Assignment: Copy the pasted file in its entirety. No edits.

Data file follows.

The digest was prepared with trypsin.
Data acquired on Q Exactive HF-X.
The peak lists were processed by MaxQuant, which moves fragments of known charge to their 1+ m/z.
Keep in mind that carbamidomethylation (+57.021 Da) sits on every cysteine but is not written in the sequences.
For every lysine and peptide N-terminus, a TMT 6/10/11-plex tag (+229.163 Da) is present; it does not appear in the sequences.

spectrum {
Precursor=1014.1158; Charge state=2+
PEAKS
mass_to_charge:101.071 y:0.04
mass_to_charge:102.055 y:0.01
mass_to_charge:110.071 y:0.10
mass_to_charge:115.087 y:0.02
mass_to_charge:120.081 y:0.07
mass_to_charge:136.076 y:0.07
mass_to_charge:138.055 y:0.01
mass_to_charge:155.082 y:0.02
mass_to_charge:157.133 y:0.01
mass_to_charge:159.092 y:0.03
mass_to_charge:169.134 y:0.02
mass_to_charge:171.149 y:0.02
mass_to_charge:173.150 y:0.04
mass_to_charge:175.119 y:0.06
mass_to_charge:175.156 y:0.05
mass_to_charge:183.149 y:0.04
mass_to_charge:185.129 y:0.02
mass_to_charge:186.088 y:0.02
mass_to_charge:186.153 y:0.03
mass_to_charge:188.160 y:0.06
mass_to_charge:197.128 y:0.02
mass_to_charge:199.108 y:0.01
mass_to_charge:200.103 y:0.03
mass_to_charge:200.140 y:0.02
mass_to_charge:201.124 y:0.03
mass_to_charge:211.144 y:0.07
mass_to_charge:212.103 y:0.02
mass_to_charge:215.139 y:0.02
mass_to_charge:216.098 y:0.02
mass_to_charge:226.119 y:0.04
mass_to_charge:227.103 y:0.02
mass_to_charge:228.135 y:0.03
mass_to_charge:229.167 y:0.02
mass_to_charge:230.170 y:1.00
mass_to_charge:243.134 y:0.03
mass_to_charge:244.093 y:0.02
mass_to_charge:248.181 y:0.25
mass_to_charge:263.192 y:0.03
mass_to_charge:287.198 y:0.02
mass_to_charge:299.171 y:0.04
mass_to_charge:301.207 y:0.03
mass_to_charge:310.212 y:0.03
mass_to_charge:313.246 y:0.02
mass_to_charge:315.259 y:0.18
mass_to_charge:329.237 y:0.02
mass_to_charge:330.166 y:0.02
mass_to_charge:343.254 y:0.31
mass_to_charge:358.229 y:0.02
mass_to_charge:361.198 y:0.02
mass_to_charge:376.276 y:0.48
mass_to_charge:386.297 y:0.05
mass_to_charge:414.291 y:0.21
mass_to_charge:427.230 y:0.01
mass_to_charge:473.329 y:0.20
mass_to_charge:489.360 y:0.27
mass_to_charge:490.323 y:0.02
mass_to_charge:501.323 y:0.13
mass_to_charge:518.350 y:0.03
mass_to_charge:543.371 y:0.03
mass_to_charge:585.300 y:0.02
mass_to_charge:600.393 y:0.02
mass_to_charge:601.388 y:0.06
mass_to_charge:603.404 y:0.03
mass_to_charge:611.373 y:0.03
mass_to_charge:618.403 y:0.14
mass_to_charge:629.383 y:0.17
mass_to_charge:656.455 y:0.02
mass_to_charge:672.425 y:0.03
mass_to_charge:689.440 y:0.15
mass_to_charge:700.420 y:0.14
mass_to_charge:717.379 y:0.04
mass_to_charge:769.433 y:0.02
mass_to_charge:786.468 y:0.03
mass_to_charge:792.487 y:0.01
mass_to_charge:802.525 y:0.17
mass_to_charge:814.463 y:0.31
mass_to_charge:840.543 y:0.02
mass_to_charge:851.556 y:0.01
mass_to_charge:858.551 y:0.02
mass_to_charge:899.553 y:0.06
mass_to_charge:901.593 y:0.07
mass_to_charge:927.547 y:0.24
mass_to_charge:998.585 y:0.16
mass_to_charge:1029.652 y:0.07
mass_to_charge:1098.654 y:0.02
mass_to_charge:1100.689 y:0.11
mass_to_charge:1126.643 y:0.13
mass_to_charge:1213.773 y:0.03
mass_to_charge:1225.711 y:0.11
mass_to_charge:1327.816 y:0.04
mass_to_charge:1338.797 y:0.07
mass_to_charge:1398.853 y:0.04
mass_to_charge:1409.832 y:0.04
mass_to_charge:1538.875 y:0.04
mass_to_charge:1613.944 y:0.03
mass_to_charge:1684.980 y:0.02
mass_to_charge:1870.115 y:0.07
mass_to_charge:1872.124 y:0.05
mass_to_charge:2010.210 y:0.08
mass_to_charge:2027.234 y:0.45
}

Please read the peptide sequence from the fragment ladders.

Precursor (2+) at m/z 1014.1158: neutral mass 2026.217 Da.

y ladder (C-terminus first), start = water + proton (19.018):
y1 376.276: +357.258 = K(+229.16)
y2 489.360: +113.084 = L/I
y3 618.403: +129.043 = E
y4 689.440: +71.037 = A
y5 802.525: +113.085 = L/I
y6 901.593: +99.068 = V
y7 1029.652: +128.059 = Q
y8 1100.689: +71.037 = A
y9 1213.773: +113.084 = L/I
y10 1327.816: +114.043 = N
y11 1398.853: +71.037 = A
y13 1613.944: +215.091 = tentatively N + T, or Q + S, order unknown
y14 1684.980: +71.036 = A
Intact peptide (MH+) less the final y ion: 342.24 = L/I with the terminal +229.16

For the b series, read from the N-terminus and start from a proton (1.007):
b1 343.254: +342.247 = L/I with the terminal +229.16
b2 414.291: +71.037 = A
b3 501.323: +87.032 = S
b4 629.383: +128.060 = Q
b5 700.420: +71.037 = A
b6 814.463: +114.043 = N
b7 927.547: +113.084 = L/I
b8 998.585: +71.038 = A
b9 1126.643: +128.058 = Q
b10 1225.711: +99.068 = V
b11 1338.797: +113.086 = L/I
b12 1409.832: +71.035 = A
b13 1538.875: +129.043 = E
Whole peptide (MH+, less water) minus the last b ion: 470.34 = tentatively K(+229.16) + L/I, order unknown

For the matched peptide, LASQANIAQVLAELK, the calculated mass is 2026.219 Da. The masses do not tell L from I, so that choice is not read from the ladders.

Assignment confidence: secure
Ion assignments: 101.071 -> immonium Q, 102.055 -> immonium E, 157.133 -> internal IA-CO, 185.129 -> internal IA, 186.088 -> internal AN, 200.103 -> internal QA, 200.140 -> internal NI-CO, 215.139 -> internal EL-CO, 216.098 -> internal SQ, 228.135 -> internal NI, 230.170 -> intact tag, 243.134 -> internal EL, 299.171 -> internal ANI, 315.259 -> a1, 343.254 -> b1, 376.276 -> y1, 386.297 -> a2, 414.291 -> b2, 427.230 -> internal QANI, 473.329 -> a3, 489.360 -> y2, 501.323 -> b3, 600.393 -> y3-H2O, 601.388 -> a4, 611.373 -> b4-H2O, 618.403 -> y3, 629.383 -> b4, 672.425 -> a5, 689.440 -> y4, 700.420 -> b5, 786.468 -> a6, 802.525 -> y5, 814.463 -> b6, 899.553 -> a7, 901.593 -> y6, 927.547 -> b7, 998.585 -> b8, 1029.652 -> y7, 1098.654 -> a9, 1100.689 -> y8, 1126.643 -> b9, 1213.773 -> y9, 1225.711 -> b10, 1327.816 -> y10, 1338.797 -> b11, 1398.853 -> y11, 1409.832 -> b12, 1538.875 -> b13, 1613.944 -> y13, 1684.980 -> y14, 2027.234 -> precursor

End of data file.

The digest was prepared with trypsin.
Data acquired on Q Exactive HF-X.
The peak lists were processed by MaxQuant, which moves fragments of known charge to their 1+ m/z.
Keep in mind that carbamidomethylation (+57.021 Da) sits on every cysteine but is not written in the sequences.
For every lysine and peptide N-terminus, a TMT 6/10/11-plex tag (+229.163 Da) is present; it does not appear in the sequences.

spectrum {
Precursor=1014.1158; Charge state=2+
PEAKS
mass_to_charge:101.071 y:0.04
mass_to_charge:102.055 y:0.01
mass_to_charge:110.071 y:0.10
mass_to_charge:115.087 y:0.02
mass_to_charge:120.081 y:0.07
mass_to_charge:136.076 y:0.07
mass_to_charge:138.055 y:0.01
mass_to_charge:155.082 y:0.02
mass_to_charge:157.133 y:0.01
mass_to_charge:159.092 y:0.03
mass_to_charge:169.134 y:0.02
mass_to_charge:171.149 y:0.02
mass_to_charge:173.150 y:0.04
mass_to_charge:175.119 y:0.06
mass_to_charge:175.156 y:0.05
mass_to_charge:183.149 y:0.04
mass_to_charge:185.129 y:0.02
mass_to_charge:186.088 y:0.02
mass_to_charge:186.153 y:0.03
mass_to_charge:188.160 y:0.06
mass_to_charge:197.128 y:0.02
mass_to_charge:199.108 y:0.01
mass_to_charge:200.103 y:0.03
mass_to_charge:200.140 y:0.02
mass_to_charge:201.124 y:0.03
mass_to_charge:211.144 y:0.07
mass_to_charge:212.103 y:0.02
mass_to_charge:215.139 y:0.02
mass_to_charge:216.098 y:0.02
mass_to_charge:226.119 y:0.04
mass_to_charge:227.103 y:0.02
mass_to_charge:228.135 y:0.03
mass_to_charge:229.167 y:0.02
mass_to_charge:230.170 y:1.00
mass_to_charge:243.134 y:0.03
mass_to_charge:244.093 y:0.02
mass_to_charge:248.181 y:0.25
mass_to_charge:263.192 y:0.03
mass_to_charge:287.198 y:0.02
mass_to_charge:299.171 y:0.04
mass_to_charge:301.207 y:0.03
mass_to_charge:310.212 y:0.03
mass_to_charge:313.246 y:0.02
mass_to_charge:315.259 y:0.18
mass_to_charge:329.237 y:0.02
mass_to_charge:330.166 y:0.02
mass_to_charge:343.254 y:0.31
mass_to_charge:358.229 y:0.02
mass_to_charge:361.198 y:0.02
mass_to_charge:376.276 y:0.48
mass_to_charge:386.297 y:0.05
mass_to_charge:414.291 y:0.21
mass_to_charge:427.230 y:0.01
mass_to_charge:473.329 y:0.20
mass_to_charge:489.360 y:0.27
mass_to_charge:490.323 y:0.02
mass_to_charge:501.323 y:0.13
mass_to_charge:518.350 y:0.03
mass_to_charge:543.371 y:0.03
mass_to_charge:585.300 y:0.02
mass_to_charge:600.393 y:0.02
mass_to_charge:601.388 y:0.06
mass_to_charge:603.404 y:0.03
mass_to_charge:611.373 y:0.03
mass_to_charge:618.403 y:0.14
mass_to_charge:629.383 y:0.17
mass_to_charge:656.455 y:0.02
mass_to_charge:672.425 y:0.03
mass_to_charge:689.440 y:0.15
mass_to_charge:700.420 y:0.14
mass_to_charge:717.379 y:0.04
mass_to_charge:769.433 y:0.02
mass_to_charge:786.468 y:0.03
mass_to_charge:792.487 y:0.01
mass_to_charge:802.525 y:0.17
mass_to_charge:814.463 y:0.31
mass_to_charge:840.543 y:0.02
mass_to_charge:851.556 y:0.01
mass_to_charge:858.551 y:0.02
mass_to_charge:899.553 y:0.06
mass_to_charge:901.593 y:0.07
mass_to_charge:927.547 y:0.24
mass_to_charge:998.585 y:0.16
mass_to_charge:1029.652 y:0.07
mass_to_charge:1098.654 y:0.02
mass_to_charge:1100.689 y:0.11
mass_to_charge:1126.643 y:0.13
mass_to_charge:1213.773 y:0.03
mass_to_charge:1225.711 y:0.11
mass_to_charge:1327.816 y:0.04
mass_to_charge:1338.797 y:0.07
mass_to_charge:1398.853 y:0.04
mass_to_charge:1409.832 y:0.04
mass_to_charge:1538.875 y:0.04
mass_to_charge:1613.944 y:0.03
mass_to_charge:1684.980 y:0.02
mass_to_charge:1870.115 y:0.07
mass_to_charge:1872.124 y:0.05
mass_to_charge:2010.210 y:0.08
mass_to_charge:2027.234 y:0.45
}

Please read the peptide sequence from the fragment ladders.

Precursor (2+) at m/z 1014.1158: neutral mass 2026.217 Da.

y ladder (C-terminus first), start = water + proton (19.018):
y1 376.276: +357.258 = K(+229.16)
y2 489.360: +113.084 = L/I
y3 618.403: +129.043 = E
y4 689.440: +71.037 = A
y5 802.525: +113.085 = L/I
y6 901.593: +99.068 = V
y7 1029.652: +128.059 = Q
y8 1100.689: +71.037 = A
y9 1213.773: +113.084 = L/I
y10 1327.816: +114.043 = N
y11 1398.853: +71.037 = A
y13 1613.944: +215.091 = tentatively N + T, or Q + S, order unknown
y14 1684.980: +71.036 = A
Intact peptide (MH+) less the final y ion: 342.24 = L/I with the terminal +229.16

For the b series, read from the N-terminus and start from a proton (1.007):
b1 343.254: +342.247 = L/I with the terminal +229.16
b2 414.291: +71.037 = A
b3 501.323: +87.032 = S
b4 629.383: +128.060 = Q
b5 700.420: +71.037 = A
b6 814.463: +114.043 = N
b7 927.547: +113.084 = L/I
b8 998.585: +71.038 = A
b9 1126.643: +128.058 = Q
b10 1225.711: +99.068 = V
b11 1338.797: +113.086 = L/I
b12 1409.832: +71.035 = A
b13 1538.875: +129.043 = E
Whole peptide (MH+, less water) minus the last b ion: 470.34 = tentatively K(+229.16) + L/I, order unknown

For the matched peptide, LASQANIAQVLAELK, the calculated mass is 2026.219 Da. The masses do not tell L from I, so that choice is not read from the ladders.

Assignment confidence: secure
Ion assignments: 101.071 -> immonium Q, 102.055 -> immonium E, 157.133 -> internal IA-CO, 185.129 -> internal IA, 186.088 -> internal AN, 200.103 -> internal QA, 200.140 -> internal NI-CO, 215.139 -> internal EL-CO, 216.098 -> internal SQ, 228.135 -> internal NI, 230.170 -> intact tag, 243.134 -> internal EL, 299.171 -> internal ANI, 315.259 -> a1, 343.254 -> b1, 376.276 -> y1, 386.297 -> a2, 414.291 -> b2, 427.230 -> internal QANI, 473.329 -> a3, 489.360 -> y2, 501.323 -> b3, 600.393 -> y3-H2O, 601.388 -> a4, 611.373 -> b4-H2O, 618.403 -> y3, 629.383 -> b4, 672.425 -> a5, 689.440 -> y4, 700.420 -> b5, 786.468 -> a6, 802.525 -> y5, 814.463 -> b6, 899.553 -> a7, 901.593 -> y6, 927.547 -> b7, 998.585 -> b8, 1029.652 -> y7, 1098.654 -> a9, 1100.689 -> y8, 1126.643 -> b9, 1213.773 -> y9, 1225.711 -> b10, 1327.816 -> y10, 1338.797 -> b11, 1398.853 -> y11, 1409.832 -> b12, 1538.875 -> b13, 1613.944 -> y13, 1684.980 -> y14, 2027.234 -> precursor